When we think about microphones, we usually think, “you get what you pay for.” This used to be the case back in c1994. But nowadays, with the advent of incredible new technologies, the same microphone sound that used to cost $5,000 now only costs $500. There’s trade-offs in everything of course, but as we worked on the Cinema Sound Foley Library, we noticed something peculiar about the Røde NTG-4 and the Saramonic TM-1. And this might make you consider replacing your NTG-4 with a TM-1…
What makes up a microphone sound? A few things:
- Polar Pattern (In degrees, how much off-axis sound can the mic pick up)
- Frequency Response
- Transient Response (How fast can the mic recover from strong impulses and transients)
- Noise Levels
- Bells and Whistles (filters or EQs that can change the sound)
- How it Deals with Bogies like Plosives, Wind, Fricatives and Bumps.
- Output Level
When we test a microphone we generally look to these characteristics to compare one mic to another (and to get general specs). Some of these are subjective, but some are not (like Output Level).
The Funny Thing
As we worked with several microphones to create the Foley Library, we realized that some microphones were just not well-suited to the task. They had dark frequency responses or had a polar pattern that was too wide (or narrow) to be suitable for the motion of the foley artists.
We also noticed that some microphones had nearly exactly the same sound reproduction characteristics.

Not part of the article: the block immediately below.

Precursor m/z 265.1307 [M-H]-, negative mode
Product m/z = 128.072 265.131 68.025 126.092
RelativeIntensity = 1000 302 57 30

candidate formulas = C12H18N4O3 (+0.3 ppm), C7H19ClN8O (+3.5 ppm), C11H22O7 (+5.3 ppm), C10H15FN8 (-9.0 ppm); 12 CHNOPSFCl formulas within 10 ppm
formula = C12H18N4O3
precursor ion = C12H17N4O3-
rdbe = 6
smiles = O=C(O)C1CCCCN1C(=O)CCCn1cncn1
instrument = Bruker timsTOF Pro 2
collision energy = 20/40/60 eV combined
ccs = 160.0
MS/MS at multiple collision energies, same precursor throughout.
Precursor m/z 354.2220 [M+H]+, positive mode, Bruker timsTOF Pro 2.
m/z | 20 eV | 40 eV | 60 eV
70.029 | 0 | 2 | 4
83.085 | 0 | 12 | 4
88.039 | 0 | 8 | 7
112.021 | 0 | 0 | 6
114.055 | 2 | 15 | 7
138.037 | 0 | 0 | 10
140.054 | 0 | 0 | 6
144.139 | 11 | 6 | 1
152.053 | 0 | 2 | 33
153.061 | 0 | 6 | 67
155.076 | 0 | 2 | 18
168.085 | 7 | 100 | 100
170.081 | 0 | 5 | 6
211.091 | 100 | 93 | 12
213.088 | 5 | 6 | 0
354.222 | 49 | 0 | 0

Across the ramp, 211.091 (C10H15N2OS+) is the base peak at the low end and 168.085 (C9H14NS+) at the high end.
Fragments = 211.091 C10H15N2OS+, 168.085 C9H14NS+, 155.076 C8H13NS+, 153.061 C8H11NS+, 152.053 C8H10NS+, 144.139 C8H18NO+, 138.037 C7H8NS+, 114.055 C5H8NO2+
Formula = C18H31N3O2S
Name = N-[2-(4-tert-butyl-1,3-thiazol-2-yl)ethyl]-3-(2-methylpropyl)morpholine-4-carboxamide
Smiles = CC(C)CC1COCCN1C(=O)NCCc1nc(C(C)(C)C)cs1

The biggest stand out microphone pair was the Røde NTG-4(+) and the Saramonic TM-1. Both are shotgun, supercardioid polar pattern condensers which can be battery powered or use phantom (+48) volts. They both have high output (although the NTG-4 is stronger), low cut and high shelf boost modes.
The high shelf is a miracle worker when it comes to recording the subtle and typically high-frequency sounds of foley. Of course, one can use a bright microphone like an NTG-3 or Sennheiser 416, but to have the ability to have a selection at your disposal – in a mic that’s half the price – it’s pretty nice.
That high frequency shelf is a great equalizer (in terms of making things equal) when it comes to levying the price of an $1,100 416, an $800 NTG-3 or a $399 NTG-4 or a $199 TM-1 – all of which would do a fine job with foley and dialog.
The frequency response of the NTG-4 and the TM-1 are nearly identical. So much so that they might as well be the same mic. Both handle bogies terribly as condenser shotgun mics do, and both are reasonably noisy as shotgun mics are. Although it should be mentioned that the TM-1 is quite a bit more noisy than the NTG-4. When it comes to foley or anything low volume, I’d suggest going to the Røde. However, anything else, the TM-1 avails itself quite well.
Should you consider replacing your NTG-4 for the TM-1? Well, I’ve used it on numerous run-and-guns and it has never failed me. Is it cheaply made? Yep. Is it as good as the NTG-4? Nope. But value-for-value, the TM-1 is a much better microphone.
Also remember: if we’re talking about <$400 shotgun mics, we’re really splitting hairs. Your shotguns for professional-grade use are $700+. So at the below $500 level, value is more important than sound quality. I know that sounds crazy, but for the independent media creator on a budget, we have to admit this. As long as the sound is good and reasonably clean, it’s a good value, and it’s a better value than another mic if the price is less. And here, with about 60% of Saramonic products, they have a STRONG advantage over most audio gear for your phone, camera or wireless transmission.